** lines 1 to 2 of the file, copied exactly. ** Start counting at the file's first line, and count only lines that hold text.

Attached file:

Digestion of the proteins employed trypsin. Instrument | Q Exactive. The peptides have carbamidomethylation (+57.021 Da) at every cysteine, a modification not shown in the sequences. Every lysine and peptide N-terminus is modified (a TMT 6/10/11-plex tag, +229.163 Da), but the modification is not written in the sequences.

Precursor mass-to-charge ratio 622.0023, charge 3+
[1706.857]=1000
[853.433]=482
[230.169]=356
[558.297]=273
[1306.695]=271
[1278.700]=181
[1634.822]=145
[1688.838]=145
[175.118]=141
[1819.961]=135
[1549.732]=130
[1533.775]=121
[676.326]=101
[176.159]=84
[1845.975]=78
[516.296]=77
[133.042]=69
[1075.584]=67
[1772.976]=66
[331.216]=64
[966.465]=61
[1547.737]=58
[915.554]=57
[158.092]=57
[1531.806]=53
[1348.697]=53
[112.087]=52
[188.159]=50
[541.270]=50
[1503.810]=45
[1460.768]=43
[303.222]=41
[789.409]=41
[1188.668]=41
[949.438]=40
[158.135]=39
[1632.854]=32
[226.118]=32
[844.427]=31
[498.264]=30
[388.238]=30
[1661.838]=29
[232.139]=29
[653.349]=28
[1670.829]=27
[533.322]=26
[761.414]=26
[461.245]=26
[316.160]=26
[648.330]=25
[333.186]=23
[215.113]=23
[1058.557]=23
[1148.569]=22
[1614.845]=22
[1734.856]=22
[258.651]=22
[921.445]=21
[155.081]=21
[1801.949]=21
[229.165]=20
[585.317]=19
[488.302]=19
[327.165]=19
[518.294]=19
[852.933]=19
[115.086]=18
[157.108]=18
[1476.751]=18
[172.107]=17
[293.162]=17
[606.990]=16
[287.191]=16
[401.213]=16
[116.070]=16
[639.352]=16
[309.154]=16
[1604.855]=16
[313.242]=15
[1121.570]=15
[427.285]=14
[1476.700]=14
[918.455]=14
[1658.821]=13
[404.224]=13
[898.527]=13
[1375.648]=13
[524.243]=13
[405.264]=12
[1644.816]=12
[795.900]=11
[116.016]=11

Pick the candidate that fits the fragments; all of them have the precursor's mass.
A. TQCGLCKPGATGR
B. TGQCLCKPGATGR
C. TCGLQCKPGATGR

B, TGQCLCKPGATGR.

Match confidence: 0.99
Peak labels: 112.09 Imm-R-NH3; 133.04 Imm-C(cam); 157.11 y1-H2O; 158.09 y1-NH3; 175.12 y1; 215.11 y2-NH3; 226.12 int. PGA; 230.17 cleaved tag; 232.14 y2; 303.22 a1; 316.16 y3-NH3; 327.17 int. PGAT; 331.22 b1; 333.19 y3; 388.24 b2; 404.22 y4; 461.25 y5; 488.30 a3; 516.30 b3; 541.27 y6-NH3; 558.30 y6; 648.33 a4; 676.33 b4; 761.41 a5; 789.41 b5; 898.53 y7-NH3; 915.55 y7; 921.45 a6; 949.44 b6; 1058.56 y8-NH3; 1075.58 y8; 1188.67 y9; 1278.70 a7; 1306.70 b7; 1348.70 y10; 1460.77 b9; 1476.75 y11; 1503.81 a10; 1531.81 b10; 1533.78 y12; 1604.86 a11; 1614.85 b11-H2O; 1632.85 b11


Digestion of the proteins employed trypsin. Instrument | Q Exactive. The peptides have carbamidomethylation (+57.021 Da) at every cysteine, a modification not shown in the sequences. Every lysine and peptide N-terminus is modified (a TMT 6/10/11-plex tag, +229.163 Da), but the modification is not written in the sequences.

Precursor mass-to-charge ratio 622.0023, charge 3+